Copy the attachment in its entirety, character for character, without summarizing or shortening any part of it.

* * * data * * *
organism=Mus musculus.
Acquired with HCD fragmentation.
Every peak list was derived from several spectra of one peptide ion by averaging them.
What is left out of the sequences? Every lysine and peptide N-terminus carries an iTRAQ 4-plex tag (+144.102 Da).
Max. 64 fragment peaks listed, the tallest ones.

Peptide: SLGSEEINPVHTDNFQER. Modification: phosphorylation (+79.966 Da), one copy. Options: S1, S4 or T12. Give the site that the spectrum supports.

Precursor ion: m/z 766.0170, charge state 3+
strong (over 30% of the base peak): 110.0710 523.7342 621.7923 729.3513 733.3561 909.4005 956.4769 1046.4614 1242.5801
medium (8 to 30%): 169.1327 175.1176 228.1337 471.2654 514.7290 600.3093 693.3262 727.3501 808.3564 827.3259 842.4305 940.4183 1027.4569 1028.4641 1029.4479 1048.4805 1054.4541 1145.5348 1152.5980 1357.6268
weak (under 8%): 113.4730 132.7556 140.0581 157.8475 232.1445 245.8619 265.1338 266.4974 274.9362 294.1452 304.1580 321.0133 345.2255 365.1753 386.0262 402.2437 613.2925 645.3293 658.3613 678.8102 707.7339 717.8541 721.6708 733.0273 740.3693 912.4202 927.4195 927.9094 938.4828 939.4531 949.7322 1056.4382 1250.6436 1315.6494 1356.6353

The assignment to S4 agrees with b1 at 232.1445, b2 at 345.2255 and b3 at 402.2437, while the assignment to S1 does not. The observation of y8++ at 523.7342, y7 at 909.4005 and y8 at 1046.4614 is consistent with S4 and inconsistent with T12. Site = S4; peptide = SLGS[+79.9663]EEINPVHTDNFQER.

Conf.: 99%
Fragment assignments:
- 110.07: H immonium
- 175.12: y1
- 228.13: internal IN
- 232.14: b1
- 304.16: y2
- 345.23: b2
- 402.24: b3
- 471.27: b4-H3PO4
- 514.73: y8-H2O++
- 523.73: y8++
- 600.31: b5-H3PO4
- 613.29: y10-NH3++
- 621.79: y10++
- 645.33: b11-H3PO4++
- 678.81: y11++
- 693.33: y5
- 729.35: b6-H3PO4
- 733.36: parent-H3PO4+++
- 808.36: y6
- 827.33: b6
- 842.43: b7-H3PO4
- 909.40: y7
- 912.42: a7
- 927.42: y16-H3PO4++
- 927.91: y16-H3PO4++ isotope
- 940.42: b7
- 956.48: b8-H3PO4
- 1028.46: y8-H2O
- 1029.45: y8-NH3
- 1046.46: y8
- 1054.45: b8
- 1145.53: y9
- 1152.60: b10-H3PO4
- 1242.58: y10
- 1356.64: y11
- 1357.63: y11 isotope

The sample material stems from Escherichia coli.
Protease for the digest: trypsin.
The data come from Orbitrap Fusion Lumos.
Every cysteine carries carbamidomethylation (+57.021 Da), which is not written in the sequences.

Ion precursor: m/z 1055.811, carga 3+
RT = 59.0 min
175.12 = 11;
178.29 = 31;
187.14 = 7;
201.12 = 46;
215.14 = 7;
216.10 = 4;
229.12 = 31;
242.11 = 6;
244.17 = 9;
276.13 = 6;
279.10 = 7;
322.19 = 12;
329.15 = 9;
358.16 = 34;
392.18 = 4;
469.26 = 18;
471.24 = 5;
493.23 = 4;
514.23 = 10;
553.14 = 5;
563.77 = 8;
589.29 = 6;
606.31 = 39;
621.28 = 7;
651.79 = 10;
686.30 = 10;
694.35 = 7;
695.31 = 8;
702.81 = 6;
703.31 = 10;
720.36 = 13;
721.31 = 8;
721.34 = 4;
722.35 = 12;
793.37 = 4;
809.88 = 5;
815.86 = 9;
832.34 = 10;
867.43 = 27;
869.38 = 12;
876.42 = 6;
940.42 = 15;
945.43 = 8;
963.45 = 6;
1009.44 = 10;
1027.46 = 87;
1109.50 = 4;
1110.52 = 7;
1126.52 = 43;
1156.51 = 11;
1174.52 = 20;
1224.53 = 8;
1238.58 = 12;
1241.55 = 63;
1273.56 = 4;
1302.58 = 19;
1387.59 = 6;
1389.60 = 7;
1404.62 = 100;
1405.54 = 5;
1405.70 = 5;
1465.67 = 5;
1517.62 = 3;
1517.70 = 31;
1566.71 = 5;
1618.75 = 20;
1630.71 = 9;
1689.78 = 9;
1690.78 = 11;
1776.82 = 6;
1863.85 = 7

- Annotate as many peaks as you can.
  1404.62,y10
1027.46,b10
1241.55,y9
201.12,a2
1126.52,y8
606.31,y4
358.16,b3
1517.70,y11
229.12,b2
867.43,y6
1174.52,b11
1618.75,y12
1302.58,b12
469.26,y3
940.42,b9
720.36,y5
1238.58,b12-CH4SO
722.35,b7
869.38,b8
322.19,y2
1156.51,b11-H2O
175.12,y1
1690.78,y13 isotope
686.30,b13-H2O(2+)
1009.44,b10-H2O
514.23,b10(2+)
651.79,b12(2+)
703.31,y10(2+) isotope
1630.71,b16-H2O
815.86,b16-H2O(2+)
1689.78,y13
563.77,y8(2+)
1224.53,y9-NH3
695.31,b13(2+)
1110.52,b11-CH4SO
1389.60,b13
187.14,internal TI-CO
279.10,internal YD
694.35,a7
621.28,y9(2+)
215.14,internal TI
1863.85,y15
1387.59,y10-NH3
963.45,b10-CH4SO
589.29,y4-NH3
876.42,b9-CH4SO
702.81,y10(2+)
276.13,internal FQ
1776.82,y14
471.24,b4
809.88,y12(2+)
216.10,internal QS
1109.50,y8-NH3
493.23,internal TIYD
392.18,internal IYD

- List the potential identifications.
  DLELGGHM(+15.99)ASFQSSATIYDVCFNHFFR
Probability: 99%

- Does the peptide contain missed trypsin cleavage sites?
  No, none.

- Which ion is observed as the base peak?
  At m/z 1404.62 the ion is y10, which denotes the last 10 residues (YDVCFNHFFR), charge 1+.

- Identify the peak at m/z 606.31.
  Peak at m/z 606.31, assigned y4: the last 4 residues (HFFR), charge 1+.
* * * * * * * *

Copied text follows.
organism=Mus musculus.
Acquired with HCD fragmentation.
Every peak list was derived from several spectra of one peptide ion by averaging them.
What is left out of the sequences? Every lysine and peptide N-terminus carries an iTRAQ 4-plex tag (+144.102 Da).
Max. 64 fragment peaks listed, the tallest ones.

Peptide: SLGSEEINPVHTDNFQER. Modification: phosphorylation (+79.966 Da), one copy. Options: S1, S4 or T12. Give the site that the spectrum supports.

Precursor ion: m/z 766.0170, charge state 3+
strong (over 30% of the base peak): 110.0710 523.7342 621.7923 729.3513 733.3561 909.4005 956.4769 1046.4614 1242.5801
medium (8 to 30%): 169.1327 175.1176 228.1337 471.2654 514.7290 600.3093 693.3262 727.3501 808.3564 827.3259 842.4305 940.4183 1027.4569 1028.4641 1029.4479 1048.4805 1054.4541 1145.5348 1152.5980 1357.6268
weak (under 8%): 113.4730 132.7556 140.0581 157.8475 232.1445 245.8619 265.1338 266.4974 274.9362 294.1452 304.1580 321.0133 345.2255 365.1753 386.0262 402.2437 613.2925 645.3293 658.3613 678.8102 707.7339 717.8541 721.6708 733.0273 740.3693 912.4202 927.4195 927.9094 938.4828 939.4531 949.7322 1056.4382 1250.6436 1315.6494 1356.6353

The assignment to S4 agrees with b1 at 232.1445, b2 at 345.2255 and b3 at 402.2437, while the assignment to S1 does not. The observation of y8++ at 523.7342, y7 at 909.4005 and y8 at 1046.4614 is consistent with S4 and inconsistent with T12. Site = S4; peptide = SLGS[+79.9663]EEINPVHTDNFQER.

Conf.: 99%
Fragment assignments:
- 110.07: H immonium
- 175.12: y1
- 228.13: internal IN
- 232.14: b1
- 304.16: y2
- 345.23: b2
- 402.24: b3
- 471.27: b4-H3PO4
- 514.73: y8-H2O++
- 523.73: y8++
- 600.31: b5-H3PO4
- 613.29: y10-NH3++
- 621.79: y10++
- 645.33: b11-H3PO4++
- 678.81: y11++
- 693.33: y5
- 729.35: b6-H3PO4
- 733.36: parent-H3PO4+++
- 808.36: y6
- 827.33: b6
- 842.43: b7-H3PO4
- 909.40: y7
- 912.42: a7
- 927.42: y16-H3PO4++
- 927.91: y16-H3PO4++ isotope
- 940.42: b7
- 956.48: b8-H3PO4
- 1028.46: y8-H2O
- 1029.45: y8-NH3
- 1046.46: y8
- 1054.45: b8
- 1145.53: y9
- 1152.60: b10-H3PO4
- 1242.58: y10
- 1356.64: y11
- 1357.63: y11 isotope

The sample material stems from Escherichia coli.
Protease for the digest: trypsin.
The data come from Orbitrap Fusion Lumos.
Every cysteine carries carbamidomethylation (+57.021 Da), which is not written in the sequences.

Ion precursor: m/z 1055.811, carga 3+
RT = 59.0 min
175.12 = 11;
178.29 = 31;
187.14 = 7;
201.12 = 46;
215.14 = 7;
216.10 = 4;
229.12 = 31;
242.11 = 6;
244.17 = 9;
276.13 = 6;
279.10 = 7;
322.19 = 12;
329.15 = 9;
358.16 = 34;
392.18 = 4;
469.26 = 18;
471.24 = 5;
493.23 = 4;
514.23 = 10;
553.14 = 5;
563.77 = 8;
589.29 = 6;
606.31 = 39;
621.28 = 7;
651.79 = 10;
686.30 = 10;
694.35 = 7;
695.31 = 8;
702.81 = 6;
703.31 = 10;
720.36 = 13;
721.31 = 8;
721.34 = 4;
722.35 = 12;
793.37 = 4;
809.88 = 5;
815.86 = 9;
832.34 = 10;
867.43 = 27;
869.38 = 12;
876.42 = 6;
940.42 = 15;
945.43 = 8;
963.45 = 6;
1009.44 = 10;
1027.46 = 87;
1109.50 = 4;
1110.52 = 7;
1126.52 = 43;
1156.51 = 11;
1174.52 = 20;
1224.53 = 8;
1238.58 = 12;
1241.55 = 63;
1273.56 = 4;
1302.58 = 19;
1387.59 = 6;
1389.60 = 7;
1404.62 = 100;
1405.54 = 5;
1405.70 = 5;
1465.67 = 5;
1517.62 = 3;
1517.70 = 31;
1566.71 = 5;
1618.75 = 20;
1630.71 = 9;
1689.78 = 9;
1690.78 = 11;
1776.82 = 6;
1863.85 = 7

- Annotate as many peaks as you can.
  1404.62,y10
1027.46,b10
1241.55,y9
201.12,a2
1126.52,y8
606.31,y4
358.16,b3
1517.70,y11
229.12,b2
867.43,y6
1174.52,b11
1618.75,y12
1302.58,b12
469.26,y3
940.42,b9
720.36,y5
1238.58,b12-CH4SO
722.35,b7
869.38,b8
322.19,y2
1156.51,b11-H2O
175.12,y1
1690.78,y13 isotope
686.30,b13-H2O(2+)
1009.44,b10-H2O
514.23,b10(2+)
651.79,b12(2+)
703.31,y10(2+) isotope
1630.71,b16-H2O
815.86,b16-H2O(2+)
1689.78,y13
563.77,y8(2+)
1224.53,y9-NH3
695.31,b13(2+)
1110.52,b11-CH4SO
1389.60,b13
187.14,internal TI-CO
279.10,internal YD
694.35,a7
621.28,y9(2+)
215.14,internal TI
1863.85,y15
1387.59,y10-NH3
963.45,b10-CH4SO
589.29,y4-NH3
876.42,b9-CH4SO
702.81,y10(2+)
276.13,internal FQ
1776.82,y14
471.24,b4
809.88,y12(2+)
216.10,internal QS
1109.50,y8-NH3
493.23,internal TIYD
392.18,internal IYD

- List the potential identifications.
  DLELGGHM(+15.99)ASFQSSATIYDVCFNHFFR
Probability: 99%

- Does the peptide contain missed trypsin cleavage sites?
  No, none.

- Which ion is observed as the base peak?
  At m/z 1404.62 the ion is y10, which denotes the last 10 residues (YDVCFNHFFR), charge 1+.

- Identify the peak at m/z 606.31.
  Peak at m/z 606.31, assigned y4: the last 4 residues (HFFR), charge 1+.